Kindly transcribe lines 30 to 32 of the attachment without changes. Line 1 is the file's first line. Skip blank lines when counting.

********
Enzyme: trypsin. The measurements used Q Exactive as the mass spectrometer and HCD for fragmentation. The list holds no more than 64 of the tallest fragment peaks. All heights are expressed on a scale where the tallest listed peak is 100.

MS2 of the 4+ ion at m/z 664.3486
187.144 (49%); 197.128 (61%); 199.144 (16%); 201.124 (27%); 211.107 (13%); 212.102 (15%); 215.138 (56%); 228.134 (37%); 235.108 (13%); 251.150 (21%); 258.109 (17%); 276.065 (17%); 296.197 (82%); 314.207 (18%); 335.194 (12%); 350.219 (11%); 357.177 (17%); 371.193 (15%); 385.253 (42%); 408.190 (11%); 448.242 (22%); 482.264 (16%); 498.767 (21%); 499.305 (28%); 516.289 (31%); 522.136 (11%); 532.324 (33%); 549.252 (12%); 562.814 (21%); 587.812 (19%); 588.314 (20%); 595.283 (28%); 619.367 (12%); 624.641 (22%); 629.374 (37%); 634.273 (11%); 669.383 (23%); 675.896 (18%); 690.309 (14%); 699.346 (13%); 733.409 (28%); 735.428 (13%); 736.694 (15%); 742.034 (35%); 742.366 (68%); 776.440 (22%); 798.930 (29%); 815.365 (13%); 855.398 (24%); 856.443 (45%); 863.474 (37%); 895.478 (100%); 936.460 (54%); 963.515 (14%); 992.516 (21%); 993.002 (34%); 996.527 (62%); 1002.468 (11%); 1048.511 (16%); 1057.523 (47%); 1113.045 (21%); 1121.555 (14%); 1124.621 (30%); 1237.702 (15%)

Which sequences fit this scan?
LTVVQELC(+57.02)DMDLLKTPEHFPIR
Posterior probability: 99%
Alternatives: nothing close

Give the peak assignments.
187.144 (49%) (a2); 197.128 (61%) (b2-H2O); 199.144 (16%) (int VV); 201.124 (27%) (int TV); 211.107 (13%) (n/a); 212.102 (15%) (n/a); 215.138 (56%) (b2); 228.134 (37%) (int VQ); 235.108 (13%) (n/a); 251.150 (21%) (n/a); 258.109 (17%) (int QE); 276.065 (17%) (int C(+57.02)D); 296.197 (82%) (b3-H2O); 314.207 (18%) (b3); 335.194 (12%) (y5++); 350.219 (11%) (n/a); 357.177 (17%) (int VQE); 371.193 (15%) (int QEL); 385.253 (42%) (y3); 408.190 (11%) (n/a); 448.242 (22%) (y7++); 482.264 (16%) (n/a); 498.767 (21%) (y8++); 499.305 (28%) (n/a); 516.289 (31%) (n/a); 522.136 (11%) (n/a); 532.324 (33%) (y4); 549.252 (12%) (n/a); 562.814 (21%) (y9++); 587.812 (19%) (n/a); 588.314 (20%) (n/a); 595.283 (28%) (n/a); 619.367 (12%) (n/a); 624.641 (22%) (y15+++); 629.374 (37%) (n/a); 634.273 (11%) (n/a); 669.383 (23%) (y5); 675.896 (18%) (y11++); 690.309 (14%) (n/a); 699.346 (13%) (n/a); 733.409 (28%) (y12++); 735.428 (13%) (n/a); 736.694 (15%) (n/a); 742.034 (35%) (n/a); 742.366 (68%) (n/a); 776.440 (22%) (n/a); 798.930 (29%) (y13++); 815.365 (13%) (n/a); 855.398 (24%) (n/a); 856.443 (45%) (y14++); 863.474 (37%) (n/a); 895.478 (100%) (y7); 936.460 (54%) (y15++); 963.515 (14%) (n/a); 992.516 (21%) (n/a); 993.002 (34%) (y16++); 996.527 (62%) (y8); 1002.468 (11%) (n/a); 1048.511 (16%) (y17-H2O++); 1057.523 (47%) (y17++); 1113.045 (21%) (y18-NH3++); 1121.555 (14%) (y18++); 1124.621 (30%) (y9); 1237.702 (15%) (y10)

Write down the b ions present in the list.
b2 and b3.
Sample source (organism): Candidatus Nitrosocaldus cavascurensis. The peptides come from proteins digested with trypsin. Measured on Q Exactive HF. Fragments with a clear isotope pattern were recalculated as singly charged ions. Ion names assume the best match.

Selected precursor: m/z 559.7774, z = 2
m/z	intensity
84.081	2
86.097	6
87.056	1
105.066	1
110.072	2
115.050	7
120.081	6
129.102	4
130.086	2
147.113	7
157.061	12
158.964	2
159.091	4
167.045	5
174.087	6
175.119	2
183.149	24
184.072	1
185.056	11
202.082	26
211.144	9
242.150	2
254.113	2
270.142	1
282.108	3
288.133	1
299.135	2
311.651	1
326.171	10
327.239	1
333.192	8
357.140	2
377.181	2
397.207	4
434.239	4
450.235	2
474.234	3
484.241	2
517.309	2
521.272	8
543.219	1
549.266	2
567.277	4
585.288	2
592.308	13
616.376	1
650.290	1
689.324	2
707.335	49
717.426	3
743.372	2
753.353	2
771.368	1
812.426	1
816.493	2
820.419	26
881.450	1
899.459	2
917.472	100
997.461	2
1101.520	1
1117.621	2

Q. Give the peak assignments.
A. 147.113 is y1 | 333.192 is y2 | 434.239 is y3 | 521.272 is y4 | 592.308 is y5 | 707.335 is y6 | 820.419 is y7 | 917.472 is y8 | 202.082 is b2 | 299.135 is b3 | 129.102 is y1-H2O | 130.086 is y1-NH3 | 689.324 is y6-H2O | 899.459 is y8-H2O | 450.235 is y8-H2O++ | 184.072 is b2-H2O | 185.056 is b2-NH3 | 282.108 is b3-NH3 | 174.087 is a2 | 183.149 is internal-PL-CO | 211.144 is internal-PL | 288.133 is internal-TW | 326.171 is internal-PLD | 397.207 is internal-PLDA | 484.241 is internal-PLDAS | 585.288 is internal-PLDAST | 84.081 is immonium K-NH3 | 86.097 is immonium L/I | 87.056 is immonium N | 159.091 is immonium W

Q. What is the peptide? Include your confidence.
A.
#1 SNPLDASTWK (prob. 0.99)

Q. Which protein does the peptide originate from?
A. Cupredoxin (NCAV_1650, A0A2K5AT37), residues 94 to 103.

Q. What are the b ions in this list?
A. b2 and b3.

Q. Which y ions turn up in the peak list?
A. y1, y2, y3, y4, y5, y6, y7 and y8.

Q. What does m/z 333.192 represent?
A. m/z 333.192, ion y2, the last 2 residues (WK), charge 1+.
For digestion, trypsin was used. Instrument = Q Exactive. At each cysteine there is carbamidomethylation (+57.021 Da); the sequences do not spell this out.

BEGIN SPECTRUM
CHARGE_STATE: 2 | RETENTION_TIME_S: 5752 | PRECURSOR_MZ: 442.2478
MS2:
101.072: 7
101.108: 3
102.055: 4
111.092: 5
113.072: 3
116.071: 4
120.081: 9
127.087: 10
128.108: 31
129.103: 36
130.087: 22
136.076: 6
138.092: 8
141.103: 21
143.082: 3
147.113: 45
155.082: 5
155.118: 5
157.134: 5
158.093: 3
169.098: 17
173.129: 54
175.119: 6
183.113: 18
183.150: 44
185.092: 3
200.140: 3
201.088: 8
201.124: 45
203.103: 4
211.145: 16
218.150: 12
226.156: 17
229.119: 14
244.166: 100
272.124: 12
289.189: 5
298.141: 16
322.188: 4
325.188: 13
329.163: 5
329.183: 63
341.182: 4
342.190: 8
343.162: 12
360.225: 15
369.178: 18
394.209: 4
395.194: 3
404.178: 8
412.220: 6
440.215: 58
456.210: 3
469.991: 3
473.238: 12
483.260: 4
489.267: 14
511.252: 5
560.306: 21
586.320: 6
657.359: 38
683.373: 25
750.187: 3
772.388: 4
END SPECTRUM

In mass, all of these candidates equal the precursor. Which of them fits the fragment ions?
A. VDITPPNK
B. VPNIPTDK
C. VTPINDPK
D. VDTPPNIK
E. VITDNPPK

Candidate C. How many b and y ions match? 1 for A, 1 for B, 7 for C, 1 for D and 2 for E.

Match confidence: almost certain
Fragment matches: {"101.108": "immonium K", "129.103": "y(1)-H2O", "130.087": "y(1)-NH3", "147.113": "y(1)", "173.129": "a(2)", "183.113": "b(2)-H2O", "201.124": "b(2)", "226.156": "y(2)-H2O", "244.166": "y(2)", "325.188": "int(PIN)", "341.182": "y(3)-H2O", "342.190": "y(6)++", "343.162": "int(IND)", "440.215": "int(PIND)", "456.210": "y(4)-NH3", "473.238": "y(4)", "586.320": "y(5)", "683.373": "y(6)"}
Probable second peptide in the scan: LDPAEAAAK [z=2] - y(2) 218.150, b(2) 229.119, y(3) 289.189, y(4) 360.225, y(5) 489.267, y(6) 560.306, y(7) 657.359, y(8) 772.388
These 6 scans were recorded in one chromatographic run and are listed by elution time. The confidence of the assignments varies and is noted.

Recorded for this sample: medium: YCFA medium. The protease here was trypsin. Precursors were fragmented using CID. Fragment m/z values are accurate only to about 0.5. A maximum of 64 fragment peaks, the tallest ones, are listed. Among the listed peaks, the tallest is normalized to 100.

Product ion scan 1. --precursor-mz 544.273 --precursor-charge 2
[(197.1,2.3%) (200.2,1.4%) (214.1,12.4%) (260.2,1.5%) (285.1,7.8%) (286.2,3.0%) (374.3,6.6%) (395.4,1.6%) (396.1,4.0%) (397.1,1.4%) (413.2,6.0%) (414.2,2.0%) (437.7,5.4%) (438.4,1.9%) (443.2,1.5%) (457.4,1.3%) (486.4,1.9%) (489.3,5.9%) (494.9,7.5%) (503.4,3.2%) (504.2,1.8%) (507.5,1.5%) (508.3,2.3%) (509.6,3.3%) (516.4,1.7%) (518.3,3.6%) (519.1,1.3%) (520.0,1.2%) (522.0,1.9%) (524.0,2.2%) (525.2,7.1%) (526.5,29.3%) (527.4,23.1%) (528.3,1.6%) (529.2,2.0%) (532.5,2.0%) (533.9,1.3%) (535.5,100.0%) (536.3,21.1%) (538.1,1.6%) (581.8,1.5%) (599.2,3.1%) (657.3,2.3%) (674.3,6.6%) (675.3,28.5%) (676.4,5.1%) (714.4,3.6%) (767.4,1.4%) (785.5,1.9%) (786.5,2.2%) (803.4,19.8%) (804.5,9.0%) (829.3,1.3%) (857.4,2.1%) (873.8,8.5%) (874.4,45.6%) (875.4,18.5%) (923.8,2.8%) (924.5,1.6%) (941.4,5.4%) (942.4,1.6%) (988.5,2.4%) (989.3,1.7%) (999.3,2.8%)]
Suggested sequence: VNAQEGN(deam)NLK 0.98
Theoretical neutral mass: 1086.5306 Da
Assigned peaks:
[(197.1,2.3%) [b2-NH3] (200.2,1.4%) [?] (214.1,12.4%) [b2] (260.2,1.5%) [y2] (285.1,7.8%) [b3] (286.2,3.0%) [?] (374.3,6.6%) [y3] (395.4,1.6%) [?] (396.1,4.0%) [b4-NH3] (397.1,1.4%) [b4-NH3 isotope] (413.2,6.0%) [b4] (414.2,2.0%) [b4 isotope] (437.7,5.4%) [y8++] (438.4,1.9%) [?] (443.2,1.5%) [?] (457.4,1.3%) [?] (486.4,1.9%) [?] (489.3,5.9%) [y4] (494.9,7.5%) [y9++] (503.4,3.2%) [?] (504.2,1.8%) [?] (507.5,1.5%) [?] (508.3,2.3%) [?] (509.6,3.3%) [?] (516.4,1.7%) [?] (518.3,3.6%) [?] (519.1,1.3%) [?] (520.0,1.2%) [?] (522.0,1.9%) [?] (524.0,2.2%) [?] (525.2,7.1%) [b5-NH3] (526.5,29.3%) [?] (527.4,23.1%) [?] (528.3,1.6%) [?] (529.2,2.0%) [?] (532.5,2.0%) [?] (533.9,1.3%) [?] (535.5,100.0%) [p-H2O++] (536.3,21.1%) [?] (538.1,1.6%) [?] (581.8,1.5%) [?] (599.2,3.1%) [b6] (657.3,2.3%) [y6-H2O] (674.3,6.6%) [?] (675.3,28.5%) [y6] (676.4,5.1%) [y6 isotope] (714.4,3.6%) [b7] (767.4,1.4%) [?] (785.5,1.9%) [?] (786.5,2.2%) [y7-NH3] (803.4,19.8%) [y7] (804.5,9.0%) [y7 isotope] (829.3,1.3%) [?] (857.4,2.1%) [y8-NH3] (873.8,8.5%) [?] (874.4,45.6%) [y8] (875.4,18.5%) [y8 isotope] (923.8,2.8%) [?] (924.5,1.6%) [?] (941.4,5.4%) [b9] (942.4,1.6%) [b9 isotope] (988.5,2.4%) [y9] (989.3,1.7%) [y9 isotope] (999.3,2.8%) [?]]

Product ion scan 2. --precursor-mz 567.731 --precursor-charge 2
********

175.119	2
183.149	24
184.072	1